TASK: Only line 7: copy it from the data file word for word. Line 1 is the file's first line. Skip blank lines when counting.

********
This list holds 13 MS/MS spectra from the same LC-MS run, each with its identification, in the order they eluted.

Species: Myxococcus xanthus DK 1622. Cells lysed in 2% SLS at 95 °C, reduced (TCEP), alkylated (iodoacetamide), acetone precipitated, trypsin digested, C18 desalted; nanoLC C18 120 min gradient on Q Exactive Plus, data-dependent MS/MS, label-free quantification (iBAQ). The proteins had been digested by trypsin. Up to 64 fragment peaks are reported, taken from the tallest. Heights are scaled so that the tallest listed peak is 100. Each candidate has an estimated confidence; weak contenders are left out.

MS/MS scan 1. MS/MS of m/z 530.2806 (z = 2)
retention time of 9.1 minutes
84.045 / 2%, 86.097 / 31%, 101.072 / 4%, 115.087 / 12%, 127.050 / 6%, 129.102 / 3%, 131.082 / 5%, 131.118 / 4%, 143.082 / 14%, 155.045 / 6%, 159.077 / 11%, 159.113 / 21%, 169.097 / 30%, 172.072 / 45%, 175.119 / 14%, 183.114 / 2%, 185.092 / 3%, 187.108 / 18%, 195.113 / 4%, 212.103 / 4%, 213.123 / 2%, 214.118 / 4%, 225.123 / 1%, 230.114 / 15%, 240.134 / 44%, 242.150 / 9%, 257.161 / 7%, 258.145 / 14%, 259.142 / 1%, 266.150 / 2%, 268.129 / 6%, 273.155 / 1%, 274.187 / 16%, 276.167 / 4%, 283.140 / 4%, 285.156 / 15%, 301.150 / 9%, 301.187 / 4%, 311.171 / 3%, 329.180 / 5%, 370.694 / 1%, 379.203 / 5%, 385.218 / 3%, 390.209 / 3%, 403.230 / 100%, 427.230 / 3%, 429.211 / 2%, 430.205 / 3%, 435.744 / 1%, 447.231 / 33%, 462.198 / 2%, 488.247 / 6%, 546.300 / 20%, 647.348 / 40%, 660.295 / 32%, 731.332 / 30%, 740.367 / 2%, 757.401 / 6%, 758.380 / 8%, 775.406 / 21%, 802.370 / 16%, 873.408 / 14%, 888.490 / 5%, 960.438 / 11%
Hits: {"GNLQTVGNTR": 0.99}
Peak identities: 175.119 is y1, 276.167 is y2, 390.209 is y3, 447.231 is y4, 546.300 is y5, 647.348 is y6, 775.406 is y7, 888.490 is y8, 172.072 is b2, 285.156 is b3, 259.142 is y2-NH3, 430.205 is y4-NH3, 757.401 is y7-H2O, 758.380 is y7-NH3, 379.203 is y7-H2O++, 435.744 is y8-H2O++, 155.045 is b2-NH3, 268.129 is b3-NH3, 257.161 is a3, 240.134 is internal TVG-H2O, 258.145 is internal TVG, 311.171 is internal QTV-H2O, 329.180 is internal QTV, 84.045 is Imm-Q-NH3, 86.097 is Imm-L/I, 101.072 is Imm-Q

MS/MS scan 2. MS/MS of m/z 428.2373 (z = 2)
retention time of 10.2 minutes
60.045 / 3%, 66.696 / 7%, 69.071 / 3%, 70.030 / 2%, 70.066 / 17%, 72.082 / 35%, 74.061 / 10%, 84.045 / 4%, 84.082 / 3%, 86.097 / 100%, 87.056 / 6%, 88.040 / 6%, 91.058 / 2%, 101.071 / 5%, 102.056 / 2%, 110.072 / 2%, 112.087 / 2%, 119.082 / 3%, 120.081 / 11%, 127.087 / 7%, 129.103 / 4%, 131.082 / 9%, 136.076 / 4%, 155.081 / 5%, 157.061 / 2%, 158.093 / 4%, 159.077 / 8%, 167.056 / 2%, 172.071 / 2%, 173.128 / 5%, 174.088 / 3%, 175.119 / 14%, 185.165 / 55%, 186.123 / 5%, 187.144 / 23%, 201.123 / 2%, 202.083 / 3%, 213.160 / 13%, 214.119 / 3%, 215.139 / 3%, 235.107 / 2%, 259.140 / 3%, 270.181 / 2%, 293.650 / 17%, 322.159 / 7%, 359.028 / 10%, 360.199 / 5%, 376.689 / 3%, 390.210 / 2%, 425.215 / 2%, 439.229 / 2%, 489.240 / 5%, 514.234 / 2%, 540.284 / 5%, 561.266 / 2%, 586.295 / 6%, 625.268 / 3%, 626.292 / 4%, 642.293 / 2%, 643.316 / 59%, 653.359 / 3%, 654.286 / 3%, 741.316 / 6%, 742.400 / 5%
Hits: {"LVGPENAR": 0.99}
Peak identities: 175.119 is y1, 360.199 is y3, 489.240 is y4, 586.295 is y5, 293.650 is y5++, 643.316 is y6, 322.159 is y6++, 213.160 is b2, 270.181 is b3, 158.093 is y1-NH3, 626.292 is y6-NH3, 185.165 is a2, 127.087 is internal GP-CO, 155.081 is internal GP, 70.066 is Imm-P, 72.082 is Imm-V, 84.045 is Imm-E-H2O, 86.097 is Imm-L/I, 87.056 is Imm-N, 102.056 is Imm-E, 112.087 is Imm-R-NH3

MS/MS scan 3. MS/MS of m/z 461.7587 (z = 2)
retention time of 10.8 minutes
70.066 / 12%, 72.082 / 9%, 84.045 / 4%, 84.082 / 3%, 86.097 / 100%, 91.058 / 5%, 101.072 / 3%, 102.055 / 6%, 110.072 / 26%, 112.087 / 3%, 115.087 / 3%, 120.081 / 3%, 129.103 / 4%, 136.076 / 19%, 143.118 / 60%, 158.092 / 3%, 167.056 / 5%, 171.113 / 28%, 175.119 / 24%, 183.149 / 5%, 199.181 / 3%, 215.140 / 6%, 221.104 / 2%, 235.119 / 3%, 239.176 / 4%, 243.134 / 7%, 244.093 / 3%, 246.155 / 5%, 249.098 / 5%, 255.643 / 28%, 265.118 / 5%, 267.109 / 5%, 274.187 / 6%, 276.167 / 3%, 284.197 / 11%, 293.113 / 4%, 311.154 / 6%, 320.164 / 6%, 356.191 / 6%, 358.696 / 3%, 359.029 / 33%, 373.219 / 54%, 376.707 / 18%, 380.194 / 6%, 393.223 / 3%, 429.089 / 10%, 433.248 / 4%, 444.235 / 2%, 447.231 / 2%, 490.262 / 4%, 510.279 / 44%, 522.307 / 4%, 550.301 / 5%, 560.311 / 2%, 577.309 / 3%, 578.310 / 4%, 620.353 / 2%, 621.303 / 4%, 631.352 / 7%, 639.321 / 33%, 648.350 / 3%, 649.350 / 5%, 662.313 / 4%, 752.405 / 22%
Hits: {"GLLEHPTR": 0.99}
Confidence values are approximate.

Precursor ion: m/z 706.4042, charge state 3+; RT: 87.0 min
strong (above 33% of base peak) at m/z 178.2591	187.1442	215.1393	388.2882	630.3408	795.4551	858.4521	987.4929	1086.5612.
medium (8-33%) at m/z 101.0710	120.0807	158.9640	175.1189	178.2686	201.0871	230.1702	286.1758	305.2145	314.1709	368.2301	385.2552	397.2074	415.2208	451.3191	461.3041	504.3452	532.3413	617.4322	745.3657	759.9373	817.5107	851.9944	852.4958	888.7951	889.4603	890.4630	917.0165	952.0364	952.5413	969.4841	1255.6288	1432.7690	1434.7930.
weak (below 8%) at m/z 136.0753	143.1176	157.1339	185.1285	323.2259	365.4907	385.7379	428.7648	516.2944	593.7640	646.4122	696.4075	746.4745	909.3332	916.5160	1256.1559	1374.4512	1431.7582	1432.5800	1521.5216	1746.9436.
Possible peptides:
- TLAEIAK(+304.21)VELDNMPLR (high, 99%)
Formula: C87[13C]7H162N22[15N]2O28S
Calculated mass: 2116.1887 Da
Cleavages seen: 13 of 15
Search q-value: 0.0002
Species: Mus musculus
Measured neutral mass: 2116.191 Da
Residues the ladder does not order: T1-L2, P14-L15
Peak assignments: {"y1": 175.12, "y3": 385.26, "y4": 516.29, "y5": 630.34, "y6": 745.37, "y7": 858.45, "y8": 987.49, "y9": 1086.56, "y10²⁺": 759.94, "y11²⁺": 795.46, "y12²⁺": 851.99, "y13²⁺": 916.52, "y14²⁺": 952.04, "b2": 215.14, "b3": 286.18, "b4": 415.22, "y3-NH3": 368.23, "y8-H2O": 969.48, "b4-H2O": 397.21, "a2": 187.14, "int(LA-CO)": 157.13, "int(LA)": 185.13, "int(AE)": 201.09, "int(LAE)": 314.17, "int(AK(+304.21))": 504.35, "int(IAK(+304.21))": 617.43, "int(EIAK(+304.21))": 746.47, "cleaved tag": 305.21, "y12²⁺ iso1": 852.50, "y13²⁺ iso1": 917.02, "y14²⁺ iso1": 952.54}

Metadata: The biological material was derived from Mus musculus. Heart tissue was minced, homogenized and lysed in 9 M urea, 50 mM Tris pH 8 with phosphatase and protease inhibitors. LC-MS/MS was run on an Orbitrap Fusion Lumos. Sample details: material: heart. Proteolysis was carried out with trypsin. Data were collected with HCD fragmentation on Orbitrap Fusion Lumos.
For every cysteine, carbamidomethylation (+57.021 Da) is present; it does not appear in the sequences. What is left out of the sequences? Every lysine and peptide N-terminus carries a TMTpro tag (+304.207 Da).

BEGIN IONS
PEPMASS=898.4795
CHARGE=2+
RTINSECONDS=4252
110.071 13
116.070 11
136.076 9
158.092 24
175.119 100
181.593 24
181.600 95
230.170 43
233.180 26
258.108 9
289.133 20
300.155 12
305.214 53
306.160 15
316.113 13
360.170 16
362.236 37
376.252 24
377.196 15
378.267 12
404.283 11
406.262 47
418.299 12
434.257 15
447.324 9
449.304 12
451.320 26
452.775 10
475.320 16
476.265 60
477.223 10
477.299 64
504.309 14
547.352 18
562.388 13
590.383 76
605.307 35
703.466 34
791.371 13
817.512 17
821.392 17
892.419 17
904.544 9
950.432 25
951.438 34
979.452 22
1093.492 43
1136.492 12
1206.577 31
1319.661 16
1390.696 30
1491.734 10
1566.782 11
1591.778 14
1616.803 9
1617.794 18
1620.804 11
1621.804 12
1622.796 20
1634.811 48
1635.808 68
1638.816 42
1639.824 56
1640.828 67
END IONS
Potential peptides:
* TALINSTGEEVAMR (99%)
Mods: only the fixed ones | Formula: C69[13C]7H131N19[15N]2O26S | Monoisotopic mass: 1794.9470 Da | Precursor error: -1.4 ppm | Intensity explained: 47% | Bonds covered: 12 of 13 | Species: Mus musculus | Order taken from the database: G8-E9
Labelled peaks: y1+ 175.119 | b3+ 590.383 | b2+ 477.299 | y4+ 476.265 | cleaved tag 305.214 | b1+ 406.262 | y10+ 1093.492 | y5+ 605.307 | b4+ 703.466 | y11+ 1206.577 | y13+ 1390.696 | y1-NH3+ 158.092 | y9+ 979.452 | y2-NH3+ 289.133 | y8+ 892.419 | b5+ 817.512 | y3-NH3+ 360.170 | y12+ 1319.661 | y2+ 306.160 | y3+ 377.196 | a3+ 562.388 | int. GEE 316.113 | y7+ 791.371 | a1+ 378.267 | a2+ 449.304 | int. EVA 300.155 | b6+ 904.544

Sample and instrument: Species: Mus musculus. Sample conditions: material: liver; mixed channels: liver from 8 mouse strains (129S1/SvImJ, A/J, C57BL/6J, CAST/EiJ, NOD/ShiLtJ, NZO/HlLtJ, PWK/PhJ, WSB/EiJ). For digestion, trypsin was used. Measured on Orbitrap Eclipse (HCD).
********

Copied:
Peak identities: 175.119 is y1, 276.167 is y2, 390.209 is y3, 447.231 is y4, 546.300 is y5, 647.348 is y6, 775.406 is y7, 888.490 is y8, 172.072 is b2, 285.156 is b3, 259.142 is y2-NH3, 430.205 is y4-NH3, 757.401 is y7-H2O, 758.380 is y7-NH3, 379.203 is y7-H2O++, 435.744 is y8-H2O++, 155.045 is b2-NH3, 268.129 is b3-NH3, 257.161 is a3, 240.134 is internal TVG-H2O, 258.145 is internal TVG, 311.171 is internal QTV-H2O, 329.180 is internal QTV, 84.045 is Imm-Q-NH3, 86.097 is Imm-L/I, 101.072 is Imm-Q